“It’s interesting when preconceptions based on limited experience are shattered. I will freely admit that I hadn’t considered Viscount/Regent as a serious contender for the rebuild of the organ at St Mary’s, so I went to hear one of their recent installations expecting to be disappointed. How wrong could I have been? Walking around the church while its new Physis-based organ was being played rapidly convinced me that it was the system we needed to use. I heard a full, warm sound with remarkable pipe-like realism, and this in a church with only modest reverberation. The physical modelling synthesis allows the sound of each note and stop to change in a subtle way all the time, according to what else is going on, simulated wind pressure changes, and so on, which gives it interest and life. Even up close to the loudspeakers, by the console in that case, where all the warts are usually revealed, it was remarkably good. I felt that I was listening to, and playing, a musical instrument rather than a toy. In a former life I specialised in audio engineering and sound quality perception, so I am not easily pleased. I went back to our church excited and ready to persuade our little organ committee that this was the way we should go.
To cut a long story short, I have been extremely pleased with the process of getting to the point where we have the instrument installed and working in all its glory. David and Jeremy have made the process as painless as possible, and have responded to my many queries in a positive and helpful way. Peter is a genius at doing installations, and nothing is too much trouble. As I am a sound engineer, they let me help them with the calculations to rebuild the bass loudspeakers from our old system, installing modern long-throw drivers that enabled us to get a wonderfully full and extended response right down to the 16 Hz end of the 32 foot pedal stops, while reducing the number of cabinets from three to two. At the last moment I was able to get the console thumb piston spacing amended to the matrix I wanted, as David sent me the drawings before getting the holes drilled. We also got the console height raised slightly to accommodate my knees! All this at a competitive price, I must say.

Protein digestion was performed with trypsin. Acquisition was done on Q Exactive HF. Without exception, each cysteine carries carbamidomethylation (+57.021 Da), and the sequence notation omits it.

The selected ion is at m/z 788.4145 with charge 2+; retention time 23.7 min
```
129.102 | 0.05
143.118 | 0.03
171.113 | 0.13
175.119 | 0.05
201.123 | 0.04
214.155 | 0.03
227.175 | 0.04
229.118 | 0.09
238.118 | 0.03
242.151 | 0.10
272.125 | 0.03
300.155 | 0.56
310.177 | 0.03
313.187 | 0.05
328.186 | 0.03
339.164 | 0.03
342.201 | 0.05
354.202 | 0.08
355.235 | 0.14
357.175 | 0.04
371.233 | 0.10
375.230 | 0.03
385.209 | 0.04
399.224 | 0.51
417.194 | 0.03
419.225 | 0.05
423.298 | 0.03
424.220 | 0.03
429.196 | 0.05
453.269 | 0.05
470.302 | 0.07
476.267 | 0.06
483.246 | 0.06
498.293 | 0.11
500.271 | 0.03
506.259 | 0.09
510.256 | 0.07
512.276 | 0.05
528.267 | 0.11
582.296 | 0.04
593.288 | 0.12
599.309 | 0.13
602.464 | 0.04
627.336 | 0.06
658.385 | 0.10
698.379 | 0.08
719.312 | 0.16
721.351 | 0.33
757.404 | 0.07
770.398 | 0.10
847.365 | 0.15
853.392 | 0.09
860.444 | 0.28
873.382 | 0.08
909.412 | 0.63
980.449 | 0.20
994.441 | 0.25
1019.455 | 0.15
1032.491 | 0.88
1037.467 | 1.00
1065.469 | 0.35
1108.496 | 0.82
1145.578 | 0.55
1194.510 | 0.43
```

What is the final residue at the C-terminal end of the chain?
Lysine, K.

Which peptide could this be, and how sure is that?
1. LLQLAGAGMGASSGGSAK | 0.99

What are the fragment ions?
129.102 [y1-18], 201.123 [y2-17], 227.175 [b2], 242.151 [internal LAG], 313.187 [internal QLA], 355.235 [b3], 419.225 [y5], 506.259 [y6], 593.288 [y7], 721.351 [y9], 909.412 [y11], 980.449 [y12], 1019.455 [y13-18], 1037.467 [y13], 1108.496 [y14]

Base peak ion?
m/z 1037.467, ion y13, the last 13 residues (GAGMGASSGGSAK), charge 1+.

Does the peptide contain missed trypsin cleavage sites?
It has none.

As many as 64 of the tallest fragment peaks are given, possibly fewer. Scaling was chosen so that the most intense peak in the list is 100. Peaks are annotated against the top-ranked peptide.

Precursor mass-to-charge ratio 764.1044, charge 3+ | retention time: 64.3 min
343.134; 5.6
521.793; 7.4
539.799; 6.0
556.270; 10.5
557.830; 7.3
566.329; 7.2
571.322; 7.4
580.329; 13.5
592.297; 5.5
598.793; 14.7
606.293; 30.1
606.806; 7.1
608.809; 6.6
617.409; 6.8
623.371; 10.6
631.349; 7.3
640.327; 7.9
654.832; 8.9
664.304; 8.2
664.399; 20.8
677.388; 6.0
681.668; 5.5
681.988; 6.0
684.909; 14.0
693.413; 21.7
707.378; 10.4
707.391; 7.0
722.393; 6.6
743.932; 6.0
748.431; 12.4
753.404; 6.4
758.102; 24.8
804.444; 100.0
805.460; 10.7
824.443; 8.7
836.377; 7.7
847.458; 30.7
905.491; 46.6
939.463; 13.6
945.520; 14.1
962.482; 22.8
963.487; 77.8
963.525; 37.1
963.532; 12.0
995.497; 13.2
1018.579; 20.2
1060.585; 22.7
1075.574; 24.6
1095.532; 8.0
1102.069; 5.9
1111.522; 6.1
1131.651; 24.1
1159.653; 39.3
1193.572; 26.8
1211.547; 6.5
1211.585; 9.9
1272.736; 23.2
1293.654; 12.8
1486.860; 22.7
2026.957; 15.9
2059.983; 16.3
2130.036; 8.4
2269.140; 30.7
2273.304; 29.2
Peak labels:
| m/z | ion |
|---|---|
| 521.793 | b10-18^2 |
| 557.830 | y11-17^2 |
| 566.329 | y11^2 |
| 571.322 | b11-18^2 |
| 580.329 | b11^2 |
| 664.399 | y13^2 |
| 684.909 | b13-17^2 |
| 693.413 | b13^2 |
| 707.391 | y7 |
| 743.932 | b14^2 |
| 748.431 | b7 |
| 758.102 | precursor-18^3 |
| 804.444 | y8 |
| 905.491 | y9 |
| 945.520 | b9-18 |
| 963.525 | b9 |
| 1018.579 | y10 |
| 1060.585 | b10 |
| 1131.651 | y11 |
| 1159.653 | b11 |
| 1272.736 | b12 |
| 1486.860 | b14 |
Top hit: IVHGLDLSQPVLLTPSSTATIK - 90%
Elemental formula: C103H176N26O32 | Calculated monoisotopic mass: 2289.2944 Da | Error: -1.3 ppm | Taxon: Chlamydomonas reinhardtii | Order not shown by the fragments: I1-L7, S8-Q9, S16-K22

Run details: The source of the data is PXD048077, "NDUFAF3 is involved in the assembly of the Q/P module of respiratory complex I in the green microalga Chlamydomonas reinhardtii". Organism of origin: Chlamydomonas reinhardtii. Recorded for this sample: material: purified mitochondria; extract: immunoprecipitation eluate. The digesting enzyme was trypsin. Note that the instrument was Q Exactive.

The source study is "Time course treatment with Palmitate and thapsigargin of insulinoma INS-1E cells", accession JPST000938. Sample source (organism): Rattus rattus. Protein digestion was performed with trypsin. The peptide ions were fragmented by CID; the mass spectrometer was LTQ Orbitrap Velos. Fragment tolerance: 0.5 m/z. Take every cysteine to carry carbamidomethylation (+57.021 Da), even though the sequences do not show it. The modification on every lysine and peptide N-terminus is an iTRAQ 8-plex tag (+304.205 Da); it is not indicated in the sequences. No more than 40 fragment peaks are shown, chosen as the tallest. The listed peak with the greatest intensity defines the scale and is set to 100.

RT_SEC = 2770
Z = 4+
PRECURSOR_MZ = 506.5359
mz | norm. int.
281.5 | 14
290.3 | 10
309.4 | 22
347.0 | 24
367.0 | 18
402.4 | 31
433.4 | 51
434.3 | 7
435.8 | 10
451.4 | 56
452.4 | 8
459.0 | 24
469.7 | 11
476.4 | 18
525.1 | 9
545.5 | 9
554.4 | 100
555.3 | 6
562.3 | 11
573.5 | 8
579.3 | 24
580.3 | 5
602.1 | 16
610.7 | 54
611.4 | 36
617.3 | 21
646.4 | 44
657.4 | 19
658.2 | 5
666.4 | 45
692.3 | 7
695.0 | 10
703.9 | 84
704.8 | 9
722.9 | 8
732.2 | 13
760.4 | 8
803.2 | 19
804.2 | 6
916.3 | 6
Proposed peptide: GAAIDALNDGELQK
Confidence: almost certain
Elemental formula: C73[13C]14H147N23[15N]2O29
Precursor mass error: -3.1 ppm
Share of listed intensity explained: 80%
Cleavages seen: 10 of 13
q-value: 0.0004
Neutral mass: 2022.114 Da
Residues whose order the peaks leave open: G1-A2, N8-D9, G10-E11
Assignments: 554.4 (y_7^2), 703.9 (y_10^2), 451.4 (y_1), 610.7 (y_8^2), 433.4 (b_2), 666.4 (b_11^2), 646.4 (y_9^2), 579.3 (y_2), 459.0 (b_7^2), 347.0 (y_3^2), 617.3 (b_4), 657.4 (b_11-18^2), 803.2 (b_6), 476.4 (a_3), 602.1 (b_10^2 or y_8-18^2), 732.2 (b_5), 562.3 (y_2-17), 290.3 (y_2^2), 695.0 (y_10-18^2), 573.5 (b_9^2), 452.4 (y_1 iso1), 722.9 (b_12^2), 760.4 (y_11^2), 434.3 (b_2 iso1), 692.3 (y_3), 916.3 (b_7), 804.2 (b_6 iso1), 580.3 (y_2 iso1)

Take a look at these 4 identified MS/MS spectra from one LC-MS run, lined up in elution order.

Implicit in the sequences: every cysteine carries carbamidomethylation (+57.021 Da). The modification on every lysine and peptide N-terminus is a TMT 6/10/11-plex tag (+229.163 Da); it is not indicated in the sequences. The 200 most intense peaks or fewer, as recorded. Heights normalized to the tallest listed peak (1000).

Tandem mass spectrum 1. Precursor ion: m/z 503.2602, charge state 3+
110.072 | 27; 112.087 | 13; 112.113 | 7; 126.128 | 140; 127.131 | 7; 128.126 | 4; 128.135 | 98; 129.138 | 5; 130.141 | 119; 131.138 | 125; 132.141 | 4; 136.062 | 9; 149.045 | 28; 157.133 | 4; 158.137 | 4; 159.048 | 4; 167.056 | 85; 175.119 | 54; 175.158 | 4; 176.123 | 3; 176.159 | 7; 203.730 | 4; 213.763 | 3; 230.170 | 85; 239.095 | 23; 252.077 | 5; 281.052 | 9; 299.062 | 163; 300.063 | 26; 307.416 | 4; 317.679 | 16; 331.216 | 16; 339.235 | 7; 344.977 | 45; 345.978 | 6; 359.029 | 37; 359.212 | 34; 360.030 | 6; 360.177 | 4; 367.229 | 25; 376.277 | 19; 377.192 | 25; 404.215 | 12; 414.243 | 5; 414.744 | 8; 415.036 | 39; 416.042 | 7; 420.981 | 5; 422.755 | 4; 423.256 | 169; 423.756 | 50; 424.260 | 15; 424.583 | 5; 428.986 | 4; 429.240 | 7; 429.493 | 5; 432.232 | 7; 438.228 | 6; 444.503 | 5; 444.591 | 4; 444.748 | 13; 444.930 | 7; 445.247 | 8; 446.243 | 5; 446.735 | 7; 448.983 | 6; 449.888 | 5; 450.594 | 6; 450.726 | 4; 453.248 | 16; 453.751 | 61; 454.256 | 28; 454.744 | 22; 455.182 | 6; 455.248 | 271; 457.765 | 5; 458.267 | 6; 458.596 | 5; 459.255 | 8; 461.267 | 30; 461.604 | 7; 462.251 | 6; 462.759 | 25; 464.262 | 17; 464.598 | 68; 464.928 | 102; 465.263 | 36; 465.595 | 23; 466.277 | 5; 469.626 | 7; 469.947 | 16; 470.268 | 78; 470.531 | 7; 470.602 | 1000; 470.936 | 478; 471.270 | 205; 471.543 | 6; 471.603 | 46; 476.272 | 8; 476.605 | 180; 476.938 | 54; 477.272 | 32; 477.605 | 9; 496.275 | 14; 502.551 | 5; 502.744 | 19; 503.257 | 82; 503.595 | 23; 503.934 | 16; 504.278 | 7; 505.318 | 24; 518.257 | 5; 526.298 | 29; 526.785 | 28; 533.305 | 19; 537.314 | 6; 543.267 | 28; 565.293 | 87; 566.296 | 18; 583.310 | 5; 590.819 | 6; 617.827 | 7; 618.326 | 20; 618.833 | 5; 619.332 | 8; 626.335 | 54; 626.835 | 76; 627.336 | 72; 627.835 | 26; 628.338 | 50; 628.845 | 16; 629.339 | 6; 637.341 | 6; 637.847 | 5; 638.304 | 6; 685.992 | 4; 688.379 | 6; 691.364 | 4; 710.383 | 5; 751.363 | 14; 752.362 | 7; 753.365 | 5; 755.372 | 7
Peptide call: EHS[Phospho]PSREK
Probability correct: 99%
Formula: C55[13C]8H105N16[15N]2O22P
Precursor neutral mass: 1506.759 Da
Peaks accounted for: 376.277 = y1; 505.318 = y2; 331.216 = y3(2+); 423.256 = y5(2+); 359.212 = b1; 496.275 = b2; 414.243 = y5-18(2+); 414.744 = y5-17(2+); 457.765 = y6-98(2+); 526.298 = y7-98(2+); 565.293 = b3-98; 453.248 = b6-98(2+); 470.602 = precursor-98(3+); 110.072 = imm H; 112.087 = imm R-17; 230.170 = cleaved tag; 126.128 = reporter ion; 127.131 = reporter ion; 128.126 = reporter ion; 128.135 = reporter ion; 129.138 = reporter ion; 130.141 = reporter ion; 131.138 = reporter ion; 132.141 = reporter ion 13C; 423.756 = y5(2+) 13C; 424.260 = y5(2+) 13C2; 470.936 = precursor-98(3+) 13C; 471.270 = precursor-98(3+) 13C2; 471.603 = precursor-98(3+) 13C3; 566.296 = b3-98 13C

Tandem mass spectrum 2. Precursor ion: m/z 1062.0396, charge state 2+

We put in a new choir division with loudspeakers in the chancel, which gives the instrument some valuable spatial and acoustical variety, as well as supporting the choir much better than before. I love playing the positif-like stops of that department, which have convincing chiff and wind noise. If you listen to my Widor 6 from the opening recital, on the Regent website recording, I think you’ll agree that the results are staggeringly good. If I’d had half a million pounds to spend on a pipe organ I would have done so, but I didn’t, and it’s hard to imagine we could have done better than we have done under the circumstances. Most people in the body of the church simply can’t believe they aren’t listening to pipes. We’ve done an English cathedral-style voicing for now and I’m quite looking forward to spending some time with all the French and German stops before too long to create an alternative (or two). To listen to this organ please click HERE
Organist and Choirmaster, St Mary’s, Witney
|Pedal 12||Great 13||Swell 12||Choir 10|
|Contra Bass||32||Double Diapason||16||Open Diapason||8||Gemshorn||8|
|Open Wood||16||Open Diapason I||8||Gedackt||8||Gedackt||8|
|Violone||16||Open Diapason II||8||Viola||8||Principal||4|
|Bourdon||16||Claribel Flute||8||Voix Celeste||8||Rohr Flute||4|
|Bass Flute||8||Octave||4||Stopped Flute||4||Octave||2|
|Mixture 19 22 26 29||IV||Twelfth||2.2/3||Mixture 15 19 22 26||IV||Larigot||1.1/3|
|Contra Bombarde||32||Fifteenth||2||Double Trumpet||16||Clarinet||8|
|Opheclide||16||Mixture 19 22 26 29||IV||Trumpet||8||Fanfare Trumpet||8|
|Great to Pedal||Swell to Great||Tremulant||Tremulant|
|Swell to Pedal||Choir to Great||Swell to Choir|
|Choir to Pedal||Gt & Ped Pistons combined|